The author makes it clear that Sherman worked hard avoiding major confrontation with the Confederate forces. Sherman divided his force into two parts to terrorize the greatest number of objectives and to avoid encountering concentrated Southern defenses. The General was hugely successful in this area, not only because of his own efforts, but with a great deal of help from the South and its failure to form a unified command structure to oppose him.
Noah Andre Trudeau does a good job explaining how Hood took his sizeable forces and went north to threaten northern supply lines. Hood’s motivation was in all probability to force Sherman to divert his offensive to follow him. This failed miserably with Hood ultimately having his army destroyed by General Thomas near Nashville.
The south’s lack of coordination caused by their strong individualism is seen when the remaining Confederate generals and their forces couldn’t decide on what to defend or what actions were needed to bring Sherman’s campaign to a halt. The southern leaders and especially Jefferson Davis fail to comprehend the importance of Sherman’s offensive.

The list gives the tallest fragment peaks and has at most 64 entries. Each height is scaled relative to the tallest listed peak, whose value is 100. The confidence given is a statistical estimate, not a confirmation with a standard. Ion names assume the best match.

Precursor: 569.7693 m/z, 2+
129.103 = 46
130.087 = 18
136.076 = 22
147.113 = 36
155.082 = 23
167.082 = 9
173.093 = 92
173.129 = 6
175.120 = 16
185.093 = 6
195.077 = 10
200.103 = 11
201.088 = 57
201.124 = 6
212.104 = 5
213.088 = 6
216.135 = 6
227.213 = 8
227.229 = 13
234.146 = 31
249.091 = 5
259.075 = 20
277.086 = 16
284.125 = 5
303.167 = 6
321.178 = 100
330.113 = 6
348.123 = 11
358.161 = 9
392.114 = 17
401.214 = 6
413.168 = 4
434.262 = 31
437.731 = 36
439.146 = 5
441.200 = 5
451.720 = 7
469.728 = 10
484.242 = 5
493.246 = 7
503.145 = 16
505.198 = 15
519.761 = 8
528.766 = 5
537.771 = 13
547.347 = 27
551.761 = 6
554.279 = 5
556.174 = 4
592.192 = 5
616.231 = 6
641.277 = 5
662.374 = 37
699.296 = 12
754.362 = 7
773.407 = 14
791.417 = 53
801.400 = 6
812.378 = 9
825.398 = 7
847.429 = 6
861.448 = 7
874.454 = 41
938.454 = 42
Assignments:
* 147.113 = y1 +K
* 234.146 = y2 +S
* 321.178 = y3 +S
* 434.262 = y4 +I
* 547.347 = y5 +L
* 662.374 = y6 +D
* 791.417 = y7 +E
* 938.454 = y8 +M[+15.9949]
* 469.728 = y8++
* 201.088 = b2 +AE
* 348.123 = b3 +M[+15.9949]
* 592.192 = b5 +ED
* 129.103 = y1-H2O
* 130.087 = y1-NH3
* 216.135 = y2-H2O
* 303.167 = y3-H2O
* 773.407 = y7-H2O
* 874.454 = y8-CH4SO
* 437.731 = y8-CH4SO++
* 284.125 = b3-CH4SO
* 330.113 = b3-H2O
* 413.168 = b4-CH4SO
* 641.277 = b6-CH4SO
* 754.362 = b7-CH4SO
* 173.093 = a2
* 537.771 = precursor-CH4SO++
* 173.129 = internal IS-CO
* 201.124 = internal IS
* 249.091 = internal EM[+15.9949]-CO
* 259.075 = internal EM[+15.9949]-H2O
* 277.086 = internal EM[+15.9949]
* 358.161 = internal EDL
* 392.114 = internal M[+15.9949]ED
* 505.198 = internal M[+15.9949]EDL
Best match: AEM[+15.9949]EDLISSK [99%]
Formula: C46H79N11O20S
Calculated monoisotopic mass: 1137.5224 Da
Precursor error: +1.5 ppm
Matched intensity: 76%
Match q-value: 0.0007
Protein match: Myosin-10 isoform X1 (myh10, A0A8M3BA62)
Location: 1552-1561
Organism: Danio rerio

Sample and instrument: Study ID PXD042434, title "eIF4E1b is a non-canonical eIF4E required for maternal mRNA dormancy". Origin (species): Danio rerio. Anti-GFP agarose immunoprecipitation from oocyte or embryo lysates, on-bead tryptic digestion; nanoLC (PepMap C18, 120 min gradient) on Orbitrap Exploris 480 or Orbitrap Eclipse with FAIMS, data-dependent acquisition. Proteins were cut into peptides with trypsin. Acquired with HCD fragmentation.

Noah Andre Trudeau enlightens the reader on what was on the minds of both sides. This is a book which is compelling because of its painstaking attention to detail and the evenhandedness and writing skill of the author. Unless you had family in the path of Sherman’s march, you probably won’t find the book getting you too emotional stirred. The book’s story stops at Savannah, while Sherman’s Army goes on to South Carolina and North Carolina. It leaves you wondering what came next. Read and reviewed by Jimmie A. Kepler.